Mountain Ranch a photography series by Michael Crouser
This is not the story of the modern cowboy but rather a small visual homage to the traditional elements of traditional American lives . I am photographing a way of life that will soon be found only in memories and stories, when the land these people work becomes more valuable and practical for development than for growing hay and grazing animals. My pictures are about Colorado ranchers and the animals they work with, the animals they raise for slaughter and the animals they guard against. The series is about the mending, by hand, of miles of barbwire fences, the abandoned homesteads still used for their water supplies and crumbling corrals by the neighbors who have stayed. The photographs are also about the mountainous landscape that frames and defines these people’s niche in ranching and which, ironically, because of its beauty and richness, and its desirability for development, may ultimately hasten the demise of this mountain ranching tradition. The men and women I meet in Colorado are often fifth or sixth-generation cattle ranchers, but it is a life that their own grandchildren will likely not have the option to choose.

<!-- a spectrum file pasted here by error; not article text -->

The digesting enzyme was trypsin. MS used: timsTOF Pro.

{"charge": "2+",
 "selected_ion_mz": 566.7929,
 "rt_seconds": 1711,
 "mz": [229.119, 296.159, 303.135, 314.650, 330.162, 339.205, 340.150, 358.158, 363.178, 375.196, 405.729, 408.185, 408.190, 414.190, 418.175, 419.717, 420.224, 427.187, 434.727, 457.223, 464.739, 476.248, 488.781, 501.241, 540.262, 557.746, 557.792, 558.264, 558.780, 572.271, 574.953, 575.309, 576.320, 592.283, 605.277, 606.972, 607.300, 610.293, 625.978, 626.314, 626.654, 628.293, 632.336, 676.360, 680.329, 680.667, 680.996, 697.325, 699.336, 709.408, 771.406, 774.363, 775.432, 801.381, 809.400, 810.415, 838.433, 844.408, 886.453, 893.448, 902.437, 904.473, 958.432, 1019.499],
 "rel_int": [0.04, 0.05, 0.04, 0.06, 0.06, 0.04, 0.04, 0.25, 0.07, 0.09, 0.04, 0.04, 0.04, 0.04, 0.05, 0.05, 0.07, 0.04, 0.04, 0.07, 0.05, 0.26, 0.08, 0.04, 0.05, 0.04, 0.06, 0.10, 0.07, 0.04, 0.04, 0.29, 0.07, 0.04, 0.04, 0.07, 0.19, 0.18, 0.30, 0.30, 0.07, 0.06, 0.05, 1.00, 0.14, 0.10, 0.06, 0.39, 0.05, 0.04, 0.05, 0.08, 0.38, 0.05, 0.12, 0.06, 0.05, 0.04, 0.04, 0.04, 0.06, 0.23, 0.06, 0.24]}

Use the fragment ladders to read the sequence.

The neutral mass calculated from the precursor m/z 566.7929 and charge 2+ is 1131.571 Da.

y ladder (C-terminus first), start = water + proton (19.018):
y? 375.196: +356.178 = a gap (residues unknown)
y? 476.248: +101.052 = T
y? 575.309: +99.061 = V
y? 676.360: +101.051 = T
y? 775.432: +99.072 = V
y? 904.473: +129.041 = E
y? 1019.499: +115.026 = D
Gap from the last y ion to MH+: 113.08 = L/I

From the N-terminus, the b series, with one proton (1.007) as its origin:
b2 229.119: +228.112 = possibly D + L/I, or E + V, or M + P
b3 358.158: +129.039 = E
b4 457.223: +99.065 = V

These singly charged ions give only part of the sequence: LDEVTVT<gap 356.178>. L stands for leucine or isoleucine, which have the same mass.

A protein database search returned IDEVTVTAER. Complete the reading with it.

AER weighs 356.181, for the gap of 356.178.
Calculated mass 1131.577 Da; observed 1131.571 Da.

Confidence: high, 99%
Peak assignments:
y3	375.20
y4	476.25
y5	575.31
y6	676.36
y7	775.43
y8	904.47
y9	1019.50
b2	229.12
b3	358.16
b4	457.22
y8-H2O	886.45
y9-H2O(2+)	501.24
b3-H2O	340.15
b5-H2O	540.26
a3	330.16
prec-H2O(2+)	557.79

The photographs in “Mountain Ranch” are shot on Tri-X film and realized in my traditional darkroom as toned silver gelatin prints. I believe that the manner in which I make these images is just as important as the final image itself. Or, as I say to my students, “How you speak is as important as what you say.” There is something basic and tactile to making photographs with traditional methods that feels correct to my sense of aesthetics, both in general, and specifically with regard to this traditional and tactile subject. After eight years of shooting, the series now stands at around 135 images, and I intend to spend the coming year adding to this number and, perhaps, finishing the work.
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